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Global Market Report - 13 February

Lex Hall  |  13 Feb 2019Text size  Decrease  Increase  |  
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Australian shares are expected to open higher after stocks on Wall Street rallied overnight.

The SPI200 futures contract was up 27 points, or 0.45 per cent, at 6,043.0 at 7am Sydney time, suggesting a positive start for the benchmark S&P/ASX200 on Wednesday. Yesterday, the ASX closed modestly higher after a day of choppy trading marked by mixed local economic data.

The benchmark S&P/ASX200 index closed up 18.3 points, or 0.3 per cent, at 6,079.1 points at 4.15pm on Tuesday, while the broader All Ordinaries was up 20.1 points, or 0.33 per cent, at 6,148.7.

On Wall Street, the Dow Jones Industrial Average was up 1.49 per cent, the S&P 500 was up 1.29 per cent and the Nasdaq Composite was up 1.46 per cent.

Investors will be looking to earning results from companies including CSL, Virgin Australia and Tabcorp on Wednesday.

The Melbourne Institute and Westpac monthly consumer sentiment survey results are also expected to be released on Wednesday morning.

The Aussie dollar is buying 70.99 US cents from 70.81 US cents on Tuesday.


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Asian markets finished broadly higher today with shares in Japan leading the region.

The Nikkei 225 is up 2.61 per cent while China's Shanghai Composite is up 0.68 per cent and Hong Kong's Hang Seng is up 0.10 per cent.


European shares closed higher on Tuesday as investors cheered positivity around US-China trade talks and signs of a compromise to avoid another US government shutdown, while Michelin’s results pumped up automotive stocks.

The pan-European STOXX 600 was up 0.5 per cent, with Germany’s trade-sensitive DAX advancing 1 per cent and France’s CAC 40 up 0.8 per cent. London's FTSE 100 is up 0.06 per cent.

Carmakers and their suppliers were the biggest gainers, up 2.9 per cent after Michelin delivered better than expected results and pledged further gains in operating profit this year despite challenging conditions.

The French tire maker’s shares rallied 13 per cent for their best day in nearly a decade.
London indices underperformed their eurozone peers as the pound rose slightly after a parliamentary address by British Prime Minister Theresa May, in which she asked for more time to secure a Brexit deal.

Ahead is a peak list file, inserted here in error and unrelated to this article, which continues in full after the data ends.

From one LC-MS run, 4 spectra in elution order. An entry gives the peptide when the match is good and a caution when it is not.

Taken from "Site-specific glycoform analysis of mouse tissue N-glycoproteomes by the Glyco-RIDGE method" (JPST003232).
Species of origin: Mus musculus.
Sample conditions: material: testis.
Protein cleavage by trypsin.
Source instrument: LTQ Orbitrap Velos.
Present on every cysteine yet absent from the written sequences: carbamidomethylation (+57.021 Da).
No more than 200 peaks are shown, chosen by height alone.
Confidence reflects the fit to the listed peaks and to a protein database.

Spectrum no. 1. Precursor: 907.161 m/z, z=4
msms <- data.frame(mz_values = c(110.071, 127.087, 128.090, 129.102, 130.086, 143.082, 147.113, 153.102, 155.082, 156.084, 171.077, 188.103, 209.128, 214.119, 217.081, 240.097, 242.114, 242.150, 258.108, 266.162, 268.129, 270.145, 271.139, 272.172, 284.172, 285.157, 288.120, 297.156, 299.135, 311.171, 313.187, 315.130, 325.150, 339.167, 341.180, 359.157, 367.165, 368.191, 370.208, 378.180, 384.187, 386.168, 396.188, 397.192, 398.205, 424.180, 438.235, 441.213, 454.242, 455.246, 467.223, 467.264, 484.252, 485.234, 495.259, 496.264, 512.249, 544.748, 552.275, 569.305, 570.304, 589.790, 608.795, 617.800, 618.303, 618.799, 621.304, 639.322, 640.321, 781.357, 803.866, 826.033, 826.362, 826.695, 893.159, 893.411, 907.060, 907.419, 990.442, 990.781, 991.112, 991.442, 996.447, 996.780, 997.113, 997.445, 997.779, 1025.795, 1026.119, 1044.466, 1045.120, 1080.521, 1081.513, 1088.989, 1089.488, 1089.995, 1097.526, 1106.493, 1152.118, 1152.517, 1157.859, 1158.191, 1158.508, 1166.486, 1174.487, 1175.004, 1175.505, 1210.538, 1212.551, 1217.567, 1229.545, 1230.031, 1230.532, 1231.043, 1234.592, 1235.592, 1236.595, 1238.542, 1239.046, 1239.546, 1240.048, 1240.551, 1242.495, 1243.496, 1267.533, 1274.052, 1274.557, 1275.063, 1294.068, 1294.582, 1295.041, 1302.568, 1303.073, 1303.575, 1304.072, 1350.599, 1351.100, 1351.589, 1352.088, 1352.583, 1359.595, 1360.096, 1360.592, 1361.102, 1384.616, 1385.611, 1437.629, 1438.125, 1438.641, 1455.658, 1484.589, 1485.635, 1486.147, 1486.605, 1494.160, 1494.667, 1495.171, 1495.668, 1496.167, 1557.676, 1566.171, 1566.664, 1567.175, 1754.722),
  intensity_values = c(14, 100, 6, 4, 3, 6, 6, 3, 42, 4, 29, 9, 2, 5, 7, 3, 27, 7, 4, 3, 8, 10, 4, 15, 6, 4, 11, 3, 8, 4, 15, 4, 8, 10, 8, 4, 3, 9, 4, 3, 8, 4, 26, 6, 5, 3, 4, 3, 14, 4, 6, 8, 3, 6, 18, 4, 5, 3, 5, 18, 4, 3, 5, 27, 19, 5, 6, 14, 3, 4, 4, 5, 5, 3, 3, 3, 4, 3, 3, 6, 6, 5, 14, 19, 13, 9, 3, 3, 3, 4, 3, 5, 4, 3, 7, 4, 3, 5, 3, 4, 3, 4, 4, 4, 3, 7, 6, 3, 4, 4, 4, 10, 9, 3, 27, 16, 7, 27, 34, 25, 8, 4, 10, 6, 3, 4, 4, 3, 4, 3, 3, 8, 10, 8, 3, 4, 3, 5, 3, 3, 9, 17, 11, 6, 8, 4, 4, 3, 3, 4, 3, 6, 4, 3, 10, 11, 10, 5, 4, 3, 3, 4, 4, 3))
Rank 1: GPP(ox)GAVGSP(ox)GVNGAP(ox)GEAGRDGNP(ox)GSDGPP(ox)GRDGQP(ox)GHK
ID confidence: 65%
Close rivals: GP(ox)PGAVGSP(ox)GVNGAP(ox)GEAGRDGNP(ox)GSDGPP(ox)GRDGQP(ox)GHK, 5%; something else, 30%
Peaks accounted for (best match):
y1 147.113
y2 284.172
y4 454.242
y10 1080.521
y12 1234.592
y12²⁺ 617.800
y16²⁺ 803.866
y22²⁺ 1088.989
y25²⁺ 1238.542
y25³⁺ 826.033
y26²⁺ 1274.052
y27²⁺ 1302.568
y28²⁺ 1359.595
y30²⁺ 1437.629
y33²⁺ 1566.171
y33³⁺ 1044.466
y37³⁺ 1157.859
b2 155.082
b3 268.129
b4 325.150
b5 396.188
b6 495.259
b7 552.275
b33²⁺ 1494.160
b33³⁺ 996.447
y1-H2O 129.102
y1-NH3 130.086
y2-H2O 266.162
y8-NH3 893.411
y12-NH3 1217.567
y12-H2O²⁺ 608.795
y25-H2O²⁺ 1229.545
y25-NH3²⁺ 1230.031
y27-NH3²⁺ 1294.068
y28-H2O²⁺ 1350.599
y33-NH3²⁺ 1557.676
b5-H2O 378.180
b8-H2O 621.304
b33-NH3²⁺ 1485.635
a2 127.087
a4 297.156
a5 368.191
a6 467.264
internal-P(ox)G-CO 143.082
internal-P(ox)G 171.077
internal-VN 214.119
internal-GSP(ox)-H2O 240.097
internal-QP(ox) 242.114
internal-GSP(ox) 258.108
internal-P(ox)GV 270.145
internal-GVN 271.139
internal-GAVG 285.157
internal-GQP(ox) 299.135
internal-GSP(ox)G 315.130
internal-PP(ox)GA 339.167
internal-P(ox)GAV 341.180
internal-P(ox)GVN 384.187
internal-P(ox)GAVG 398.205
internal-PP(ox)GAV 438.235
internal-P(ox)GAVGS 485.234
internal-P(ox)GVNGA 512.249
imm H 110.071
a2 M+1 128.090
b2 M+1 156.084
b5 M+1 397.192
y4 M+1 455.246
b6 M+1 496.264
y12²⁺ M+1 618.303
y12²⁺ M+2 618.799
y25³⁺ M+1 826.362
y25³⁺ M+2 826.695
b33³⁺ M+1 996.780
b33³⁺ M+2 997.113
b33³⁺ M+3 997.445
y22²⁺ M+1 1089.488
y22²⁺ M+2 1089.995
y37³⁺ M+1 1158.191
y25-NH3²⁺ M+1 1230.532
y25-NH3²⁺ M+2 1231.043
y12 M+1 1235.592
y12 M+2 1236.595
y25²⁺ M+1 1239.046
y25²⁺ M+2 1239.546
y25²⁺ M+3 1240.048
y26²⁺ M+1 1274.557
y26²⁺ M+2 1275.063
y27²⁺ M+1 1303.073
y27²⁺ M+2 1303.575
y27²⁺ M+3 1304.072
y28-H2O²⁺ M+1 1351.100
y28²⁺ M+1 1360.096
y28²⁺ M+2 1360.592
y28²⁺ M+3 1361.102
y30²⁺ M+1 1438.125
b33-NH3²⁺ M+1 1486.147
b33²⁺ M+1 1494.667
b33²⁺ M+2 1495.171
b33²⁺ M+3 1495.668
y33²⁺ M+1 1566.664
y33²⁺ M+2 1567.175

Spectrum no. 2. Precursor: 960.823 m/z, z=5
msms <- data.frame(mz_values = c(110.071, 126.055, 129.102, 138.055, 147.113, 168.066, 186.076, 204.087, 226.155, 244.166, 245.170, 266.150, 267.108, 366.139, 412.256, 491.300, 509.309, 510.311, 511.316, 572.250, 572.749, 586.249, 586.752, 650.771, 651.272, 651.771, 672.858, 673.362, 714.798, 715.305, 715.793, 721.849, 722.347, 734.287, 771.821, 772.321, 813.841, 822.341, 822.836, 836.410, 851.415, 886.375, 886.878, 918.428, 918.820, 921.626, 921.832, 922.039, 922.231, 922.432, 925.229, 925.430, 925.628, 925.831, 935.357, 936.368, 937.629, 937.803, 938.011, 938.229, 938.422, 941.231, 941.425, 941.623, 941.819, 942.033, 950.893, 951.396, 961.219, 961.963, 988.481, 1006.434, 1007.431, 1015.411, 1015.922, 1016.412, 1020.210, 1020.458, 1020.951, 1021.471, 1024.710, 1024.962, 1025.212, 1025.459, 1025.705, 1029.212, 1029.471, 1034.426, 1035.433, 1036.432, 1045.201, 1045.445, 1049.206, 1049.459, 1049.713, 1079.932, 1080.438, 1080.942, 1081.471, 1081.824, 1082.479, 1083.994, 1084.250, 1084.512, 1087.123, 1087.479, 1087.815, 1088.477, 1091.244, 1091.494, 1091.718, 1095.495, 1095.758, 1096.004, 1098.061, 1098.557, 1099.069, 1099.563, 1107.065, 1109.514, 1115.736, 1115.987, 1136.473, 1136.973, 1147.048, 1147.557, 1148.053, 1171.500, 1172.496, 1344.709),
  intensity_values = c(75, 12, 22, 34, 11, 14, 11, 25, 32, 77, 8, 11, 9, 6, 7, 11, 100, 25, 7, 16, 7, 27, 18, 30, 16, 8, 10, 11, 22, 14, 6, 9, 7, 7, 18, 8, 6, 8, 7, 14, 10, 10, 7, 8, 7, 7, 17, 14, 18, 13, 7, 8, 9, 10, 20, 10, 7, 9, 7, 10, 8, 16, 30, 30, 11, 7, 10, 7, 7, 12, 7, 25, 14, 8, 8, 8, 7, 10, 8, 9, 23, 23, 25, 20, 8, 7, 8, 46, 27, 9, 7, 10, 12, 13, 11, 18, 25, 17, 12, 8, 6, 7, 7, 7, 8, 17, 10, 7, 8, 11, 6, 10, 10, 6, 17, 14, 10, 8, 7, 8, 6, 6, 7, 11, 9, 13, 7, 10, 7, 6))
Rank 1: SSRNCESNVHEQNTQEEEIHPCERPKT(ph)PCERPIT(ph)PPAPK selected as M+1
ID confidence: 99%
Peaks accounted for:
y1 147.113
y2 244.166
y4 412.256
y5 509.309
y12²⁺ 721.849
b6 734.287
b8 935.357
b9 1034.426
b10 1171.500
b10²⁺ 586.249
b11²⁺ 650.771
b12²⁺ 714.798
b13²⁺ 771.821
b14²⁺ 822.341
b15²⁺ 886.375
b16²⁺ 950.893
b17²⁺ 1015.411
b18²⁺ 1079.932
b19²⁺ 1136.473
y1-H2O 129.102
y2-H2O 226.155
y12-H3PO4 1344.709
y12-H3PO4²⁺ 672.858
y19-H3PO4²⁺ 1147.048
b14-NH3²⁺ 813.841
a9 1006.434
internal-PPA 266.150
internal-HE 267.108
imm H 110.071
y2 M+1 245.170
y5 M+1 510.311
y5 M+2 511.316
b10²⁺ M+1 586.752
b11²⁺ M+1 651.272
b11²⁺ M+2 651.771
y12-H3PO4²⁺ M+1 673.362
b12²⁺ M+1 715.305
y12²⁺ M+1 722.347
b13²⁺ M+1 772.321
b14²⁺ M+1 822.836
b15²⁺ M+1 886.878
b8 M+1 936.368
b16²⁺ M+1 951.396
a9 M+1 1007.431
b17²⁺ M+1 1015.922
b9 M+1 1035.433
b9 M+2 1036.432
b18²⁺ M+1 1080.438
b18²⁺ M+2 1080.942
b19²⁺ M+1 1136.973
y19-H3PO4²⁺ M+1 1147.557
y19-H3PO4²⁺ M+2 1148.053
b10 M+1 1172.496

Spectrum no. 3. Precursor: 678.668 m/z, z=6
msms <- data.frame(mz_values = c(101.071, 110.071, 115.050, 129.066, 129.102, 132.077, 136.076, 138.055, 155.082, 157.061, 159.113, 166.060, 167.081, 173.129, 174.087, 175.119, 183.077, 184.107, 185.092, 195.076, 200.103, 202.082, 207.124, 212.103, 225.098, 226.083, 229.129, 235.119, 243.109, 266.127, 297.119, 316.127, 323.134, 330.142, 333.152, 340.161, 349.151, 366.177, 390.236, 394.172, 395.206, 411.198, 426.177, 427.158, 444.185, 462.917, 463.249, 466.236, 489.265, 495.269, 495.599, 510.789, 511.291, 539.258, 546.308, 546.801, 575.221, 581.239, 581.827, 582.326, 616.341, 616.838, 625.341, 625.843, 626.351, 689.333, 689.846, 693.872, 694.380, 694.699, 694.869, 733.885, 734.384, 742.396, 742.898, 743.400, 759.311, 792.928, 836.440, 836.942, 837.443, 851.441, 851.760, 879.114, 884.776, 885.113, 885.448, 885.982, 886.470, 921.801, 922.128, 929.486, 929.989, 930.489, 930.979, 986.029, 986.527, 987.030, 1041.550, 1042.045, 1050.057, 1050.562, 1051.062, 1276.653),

Wall Street rallied on Tuesday as investors were heartened by a tentative congressional spending deal to avoid another partial federal government shutdown and by optimism surrounding US-China trade negotiations.

All three major US stock indexes posted their biggest one-day percentage gains for the month so far, each advancing more than 1 percent. The S&P 500 ended the session above its 200-day moving average for the first time since early December.

President Donald Trump said he would be willing to let the 1 March tariff deadline slide as top US officials arrived in Beijing for high-level talks later in the week to hammer out a solution to the trade dispute between the world’s two largest economies.

Congressional negotiators cobbled together a tentative bipartisan border security deal late on Monday to avert another partial government shutdown.

However, Trump on Tuesday expressed displeasure with the agreement and said he had yet to decide whether to support it. Funding for the Department of Homeland Security and a host of other agencies is due to expire on Friday.

The fourth-quarter earnings season is nearing the home stretch, and 71 per cent of S&P 500 companies that have reported have beaten consensus estimates.

The outlook for 2019, however, is less rosy. First-quarter earnings are now expected to post a year-on-year decline of 0.3 percent, which would be the first loss since the earnings recession ended in the second quarter of 2016.

The Dow Jones Industrial Average rose 372.65 points, or 1.49 per cent, to 25,425.76, the S&P 500 gained 34.93 points, or 1.29 per cent, to 2,744.73 and the Nasdaq Composite added 106.71 points, or 1.46 per cent, to 7,414.62.

Tuesday’s rally was broad-based. Of the 11 major sectors of the S&P 500, all but real estate closed in positive territory. Technology stocks provided the biggest boost to the S&P 500, and they also led the Nasdaq’s advance.

Tariff-sensitive industrials headed up the Dow's gain, led by 3M Co, Caterpillar, United Technologies Corp and Boeing Co.

Amazon.com provided the biggest lift to the S&P 500 and the Nasdaq, rising 3 per cent after Walmart ended its partnership with logistics firm Devi for a rival same-day grocery delivery service.

Electronic Arts announced that its Apex Legends video game has signed up 25 million players in the week since its release, sending its stock up 5.2 per cent. The video game maker’s shares have soared by nearly 28 per cent since the game's release.

Under Armour jumped 6.9 per cent after the sportswear company beat analysts’ profit forecasts for the holiday quarter.

is senior editor for Morningstar Australia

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